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NEWS RELEASES - via EurekAlert!

The intravenous swim team

( Drexel University) Drexel University researchers, led by MinJun Kim, Ph.D., a professor in the College of Engineering, have successfully pulled off a feat that both sci-fi fans and Michael Phelps could appreciate. Using a rotating magnetic field they show how multiple chains of microscopic magnetic bead-based robots can link up to reach impressive speeds swimming through in a microfluidic environment. Their finding is the latest step toward using the so-called 'microswimmers' to deliver medicine and perform surgery inside the body.

New material could advance superconductivity

( Carnegie Institution for Science) Scientists have looked for different ways to force hydrogen into a metallic state for decades. Metallic hydrogen is a holy grail for materials science because it could be used for superconductors, materials that have no resistance to the flow of electrons, increasing efficiency many times over. For the first time researchers, led by Carnegie's Viktor Struzhkin, have experimentally produced a new class of materials blending hydrogen with sodium that could alter the superconductivity landscape.

Cycle for the Cure raises a record $248,725 for TGen cancer research

( The Translational Genomics Research Institute) This year's Cycle for the Cure already was on track to be one of the most successful in its six years of raising cancer research funds for the non-profit Translational Genomics Research Institute (TGen). But thanks to additional donations generated by Guarantee Trust Life of Glenview, Ill., the 6th annual Cycle for the Cure garnered a record $248,725 for TGen.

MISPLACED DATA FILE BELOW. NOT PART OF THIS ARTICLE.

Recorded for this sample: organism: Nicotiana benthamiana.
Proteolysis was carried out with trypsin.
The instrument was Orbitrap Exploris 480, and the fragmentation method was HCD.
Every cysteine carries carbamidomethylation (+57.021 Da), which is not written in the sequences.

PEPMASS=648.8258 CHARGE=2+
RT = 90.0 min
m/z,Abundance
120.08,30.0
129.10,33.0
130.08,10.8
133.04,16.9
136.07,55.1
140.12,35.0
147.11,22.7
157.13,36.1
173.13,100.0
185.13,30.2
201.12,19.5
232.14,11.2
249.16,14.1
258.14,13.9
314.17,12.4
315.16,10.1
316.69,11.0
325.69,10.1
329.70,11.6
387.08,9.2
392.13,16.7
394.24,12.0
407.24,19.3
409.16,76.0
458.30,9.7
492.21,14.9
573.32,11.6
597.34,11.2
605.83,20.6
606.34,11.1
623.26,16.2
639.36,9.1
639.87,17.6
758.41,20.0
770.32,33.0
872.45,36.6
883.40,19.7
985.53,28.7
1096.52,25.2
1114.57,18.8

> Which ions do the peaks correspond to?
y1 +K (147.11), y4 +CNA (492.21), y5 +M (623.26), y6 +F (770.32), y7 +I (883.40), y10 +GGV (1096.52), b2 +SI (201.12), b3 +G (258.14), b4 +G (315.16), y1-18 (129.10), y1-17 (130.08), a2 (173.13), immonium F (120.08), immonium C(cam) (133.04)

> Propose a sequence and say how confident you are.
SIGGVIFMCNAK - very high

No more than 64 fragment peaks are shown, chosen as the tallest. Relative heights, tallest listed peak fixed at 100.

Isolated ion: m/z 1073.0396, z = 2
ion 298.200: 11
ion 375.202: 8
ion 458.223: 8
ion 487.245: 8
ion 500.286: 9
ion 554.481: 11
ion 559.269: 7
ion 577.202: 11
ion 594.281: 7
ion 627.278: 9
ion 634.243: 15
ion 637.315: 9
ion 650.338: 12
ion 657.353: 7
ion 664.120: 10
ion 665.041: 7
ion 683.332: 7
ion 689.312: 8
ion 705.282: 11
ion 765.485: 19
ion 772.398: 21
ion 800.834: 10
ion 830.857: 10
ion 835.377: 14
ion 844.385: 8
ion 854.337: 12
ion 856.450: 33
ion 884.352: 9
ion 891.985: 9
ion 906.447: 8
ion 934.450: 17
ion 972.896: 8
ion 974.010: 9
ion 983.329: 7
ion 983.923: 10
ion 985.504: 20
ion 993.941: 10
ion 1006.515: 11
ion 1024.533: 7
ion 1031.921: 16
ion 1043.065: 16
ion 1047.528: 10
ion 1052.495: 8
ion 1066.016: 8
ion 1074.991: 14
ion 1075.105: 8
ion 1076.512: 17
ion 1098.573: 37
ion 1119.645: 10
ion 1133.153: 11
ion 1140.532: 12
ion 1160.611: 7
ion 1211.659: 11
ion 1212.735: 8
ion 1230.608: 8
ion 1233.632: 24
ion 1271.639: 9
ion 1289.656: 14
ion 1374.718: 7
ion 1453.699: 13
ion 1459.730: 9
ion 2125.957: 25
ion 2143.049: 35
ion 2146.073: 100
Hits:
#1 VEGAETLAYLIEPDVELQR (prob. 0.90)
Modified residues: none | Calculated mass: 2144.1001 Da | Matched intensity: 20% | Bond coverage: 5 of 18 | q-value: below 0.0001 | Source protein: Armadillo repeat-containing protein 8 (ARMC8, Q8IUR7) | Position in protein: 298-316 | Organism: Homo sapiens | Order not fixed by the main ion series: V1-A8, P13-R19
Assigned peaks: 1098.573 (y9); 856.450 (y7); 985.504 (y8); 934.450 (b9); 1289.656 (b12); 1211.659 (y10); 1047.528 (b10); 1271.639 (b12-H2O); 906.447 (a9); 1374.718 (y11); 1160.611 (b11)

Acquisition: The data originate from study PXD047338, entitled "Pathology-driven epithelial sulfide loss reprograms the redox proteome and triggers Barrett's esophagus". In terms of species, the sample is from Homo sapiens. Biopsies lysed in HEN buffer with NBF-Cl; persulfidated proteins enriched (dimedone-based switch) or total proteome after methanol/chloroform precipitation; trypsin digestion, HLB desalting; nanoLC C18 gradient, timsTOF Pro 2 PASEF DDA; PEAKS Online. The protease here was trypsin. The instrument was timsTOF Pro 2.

Carbon-financed cookstove fails to deliver hoped-for benefits in the field

( University of Washington) A study of the the first clean cookstove intervention in India financed through the Kyoto Protocol's Clean Development Mechanism found expected benefits from newer, more 'efficient' stoves -- based on their performance in lab tests -- did not materialize in the field.

Battery500 consortium to spark EV innovations

( DOE/Pacific Northwest National Laboratory) The PNNL-led Battery500 consortium aims to significantly improve upon the batteries that power today's electric vehicles by more nearly tripling the specific energy in lithium batteries.

Avoiding stumbles, from spacewalks to sidewalks

( Massachusetts Institute of Technology) Researchers from MIT's Department of Aeronautics and Astronautics (AeroAstro) and the Charles Stark Draper Laboratory in Cambridge, Massachusetts are developing a new space boot with built-in sensors and tiny 'haptic' motors, whose vibrations can guide the wearer around or over obstacles. At the International Conference on Human-Computer Interaction, the researchers presented the results of a preliminary study designed to determine what types of stimuli, administered to what parts of the foot, could provide the best navigation cues.

Videos reveal birds, bats and bugs near Ivanpah solar project power towers

( US Geological Survey) Video surveillance (videos available) is the most effective method for detecting animals flying around solar power towers, according to a study of various techniques used at the Ivanpah Solar Electric Generating System facility in southeastern California.

Survey of 31 years of video games shows a decline in sexualized female characters

( Indiana University) At a time when the video game industry has come under scrutiny for its low level of female employment and how women are depicted in its products, a new Indiana University study finds that sexualization of female primary game characters actually may be less than before.

Satellite tracks the remnants of Tropical Storm Georgette

( NASA/Goddard Space Flight Center) Tropical Storm Georgette faded fast in the Eastern Pacific and NOAA's GOES-West satellite captured an image of the remnant clouds.

NASA sees compact Tropical Storm Frank weakening

( NASA/Goddard Space Flight Center) Infrared data from NASA showed that cloud top temperatures in Hurricane Frank were warming, an indication that Hurricane Frank was getting weaker.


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